What this means is that the private high frequency trading club of the COMEX is dictating the price of gold (and silver) to the rest of the world. What's crazy is that the players on the COMEX aren't really interested in gold or silver as metals or commodities; they only care about gains or losses on paper futures contracts which they trade back and forth with little or no connection to the real supply and demand fundamentals. This is in severe conflict with how regulated futures markets are supposed to behave.


If, as I contend, this absurd COMEX trading scheme has created a pricing mechanism that artificially distorts the price of gold and silver, how does this end? In my opinion, it ends with a boom, especially in the price of silver. Because the artificial pricing has carried prices to the ridiculous level of being below the cost of production for many silver miners, the real world is adjusting to the artificial COMEX pricing the only way possible – by reducing future production.


Paper games can succeed only as long as real supply is sufficiently available. In the case of silver, available supply has been sufficient, but not by a wide margin and not indefinitely. At some point, physical will trump the increasingly obvious COMEX paper scam. One thing that can be said about artificial pricing or anything artificial is that when reality returns, it usually does so suddenly and violently. While artificiality reins on the COMEX currently, when the artificial price regime is overthrown, it cannot be a gradual process. Based upon everything I study, the return to reality is closer than ever.


Rapid turnover in the COMEX-approved silver warehouses continued unabated this week, as more than 4 million oz were moved in and out. Total inventories fell a slight 200,000 oz to 169.3 million oz. The story of tightness is still apparent in the massive churn in COMEX silver inventories, a churn not obvious in any other metal.


It's hard to predict what the rest of the year will produce in sales of Silver Eagles from the US Mint, as the changeover to producing 2014 coins always seems to disrupt expected patterns. Suffice it to say that 2013 will go down as the strongest year in history for sales of Silver Eagles, both on an absolute basis and relative to sales of Gold Eagles.


As was the case last week, there were two Commitments of Traders Reports (COT) published this week. One came on Wednesday, just a half-hour or so after I published the mid-week article and the second was published as originally scheduled yesterday. Somehow, the CFTC messed up and forgot to publish the Bank Participation Report yesterday as originally scheduled. I say messed up because the data for the BPR is the same as the data in the COT report and that report was issued. In a moment I'll peg JPMorgan's concentrated positions in gold and silver which I always recalibrate when the BPR is released. If the new BPR renders my pegging as off, I'll mention that in the next article.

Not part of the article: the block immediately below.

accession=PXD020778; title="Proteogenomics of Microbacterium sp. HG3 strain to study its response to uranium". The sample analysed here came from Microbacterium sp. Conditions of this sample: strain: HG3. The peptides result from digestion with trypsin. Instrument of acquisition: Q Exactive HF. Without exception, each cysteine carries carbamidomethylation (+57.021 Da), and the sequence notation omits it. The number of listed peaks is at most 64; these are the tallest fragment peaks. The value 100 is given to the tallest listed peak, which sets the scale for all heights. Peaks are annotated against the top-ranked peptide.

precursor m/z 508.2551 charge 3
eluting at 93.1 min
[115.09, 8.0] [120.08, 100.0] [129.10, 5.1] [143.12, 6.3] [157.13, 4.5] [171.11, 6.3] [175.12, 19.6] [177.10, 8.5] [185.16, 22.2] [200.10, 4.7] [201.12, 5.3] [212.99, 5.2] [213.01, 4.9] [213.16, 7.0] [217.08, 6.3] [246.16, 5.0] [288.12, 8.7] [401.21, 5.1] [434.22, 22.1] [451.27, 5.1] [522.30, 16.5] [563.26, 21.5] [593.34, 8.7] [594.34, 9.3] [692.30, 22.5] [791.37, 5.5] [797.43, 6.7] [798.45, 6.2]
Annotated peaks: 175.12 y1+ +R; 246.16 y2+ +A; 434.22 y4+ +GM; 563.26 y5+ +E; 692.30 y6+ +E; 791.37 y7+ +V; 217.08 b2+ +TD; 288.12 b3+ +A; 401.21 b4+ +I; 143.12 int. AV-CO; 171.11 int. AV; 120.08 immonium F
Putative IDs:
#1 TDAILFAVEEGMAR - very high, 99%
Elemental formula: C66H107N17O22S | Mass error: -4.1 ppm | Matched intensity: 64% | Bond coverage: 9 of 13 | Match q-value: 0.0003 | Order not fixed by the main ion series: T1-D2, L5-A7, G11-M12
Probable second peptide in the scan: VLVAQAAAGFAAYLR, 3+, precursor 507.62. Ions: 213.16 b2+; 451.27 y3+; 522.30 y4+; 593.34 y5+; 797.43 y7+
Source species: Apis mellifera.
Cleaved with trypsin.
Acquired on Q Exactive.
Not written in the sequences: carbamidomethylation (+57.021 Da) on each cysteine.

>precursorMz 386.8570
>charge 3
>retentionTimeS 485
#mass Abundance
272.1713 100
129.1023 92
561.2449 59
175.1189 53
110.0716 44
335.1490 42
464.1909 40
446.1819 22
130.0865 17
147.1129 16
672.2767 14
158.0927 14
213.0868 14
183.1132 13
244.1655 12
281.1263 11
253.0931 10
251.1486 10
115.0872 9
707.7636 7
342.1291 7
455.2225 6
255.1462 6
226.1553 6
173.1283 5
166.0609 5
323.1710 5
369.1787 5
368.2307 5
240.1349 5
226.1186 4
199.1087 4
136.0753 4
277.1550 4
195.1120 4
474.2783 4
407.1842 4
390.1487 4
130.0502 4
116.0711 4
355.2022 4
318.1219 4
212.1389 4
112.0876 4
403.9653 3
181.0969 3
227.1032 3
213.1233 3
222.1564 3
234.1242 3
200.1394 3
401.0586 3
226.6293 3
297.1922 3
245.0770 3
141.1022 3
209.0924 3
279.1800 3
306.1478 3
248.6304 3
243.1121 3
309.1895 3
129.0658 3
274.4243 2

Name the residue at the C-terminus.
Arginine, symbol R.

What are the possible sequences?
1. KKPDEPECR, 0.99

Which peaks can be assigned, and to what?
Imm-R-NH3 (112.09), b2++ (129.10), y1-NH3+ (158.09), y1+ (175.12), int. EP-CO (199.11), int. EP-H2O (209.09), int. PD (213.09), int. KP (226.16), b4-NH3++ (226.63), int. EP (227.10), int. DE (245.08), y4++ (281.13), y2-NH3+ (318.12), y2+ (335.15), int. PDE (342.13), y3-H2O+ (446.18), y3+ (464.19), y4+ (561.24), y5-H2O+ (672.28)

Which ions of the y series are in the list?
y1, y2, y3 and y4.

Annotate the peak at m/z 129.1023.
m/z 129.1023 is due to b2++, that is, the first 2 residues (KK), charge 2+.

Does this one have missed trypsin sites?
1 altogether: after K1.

Like last week, it was a tale of two reports. In the first COT report, as of the close on Tuesday Oct 29, there was a significant increase in the total commercial net short position in COMEX gold of 24,600 contracts, to 106,800 contracts. This was the highest amount of total commercial shorts since the end of April and, obviously, was what led to the $60 sell-off in gold prices from Oct 29 thru yesterday. While the increase in commercial shorts was higher than expected, for four of the five trading days in the reporting week of Oct 29, the price of gold closed above the critical 50 day moving average for the first time in two months. Therefore, it was a classic case of the commercial puppet masters pulling the strings and getting the tech fund puppets to buy.


The standouts in the Oct 29 gold report were that technical fund short-covering of more than 17,000 contracts was the big buy feature, with more than 4000 new long contracts also purchased. On the commercial sell side, the big 4 shorts sold almost 6000 new contracts short and the raptors sold more than 18,000 contracts. The biggest standout to me was that JPMorgan only sold less than 1000 contracts of their long market corner, only slightly reducing that corner to around 71,000 contracts as of Oct 29.


In contrast to gold, for the week of Oct 29 the total commercial net short position only increased by 1300 contracts, making detailed analysis unnecessary. The standout was that JPMorgan reduced its concentrated short position by 500 contracts to 17,500 contracts.


For the COT report issued yesterday for the week ended Nov 5, gold prices were lower each day, fell as much as $50 for the week and traded below the 50 day moving average. That combination would dictate tech fund puppet selling and commercial puppet master buying; which is exactly what occurred. The total commercial net short position declined by 12,900 contracts, to 93,900 contracts. The tech fund sellers accounted for more than 10,000 contracts of the selling, fairly evenly divided between long liquidation and new short selling.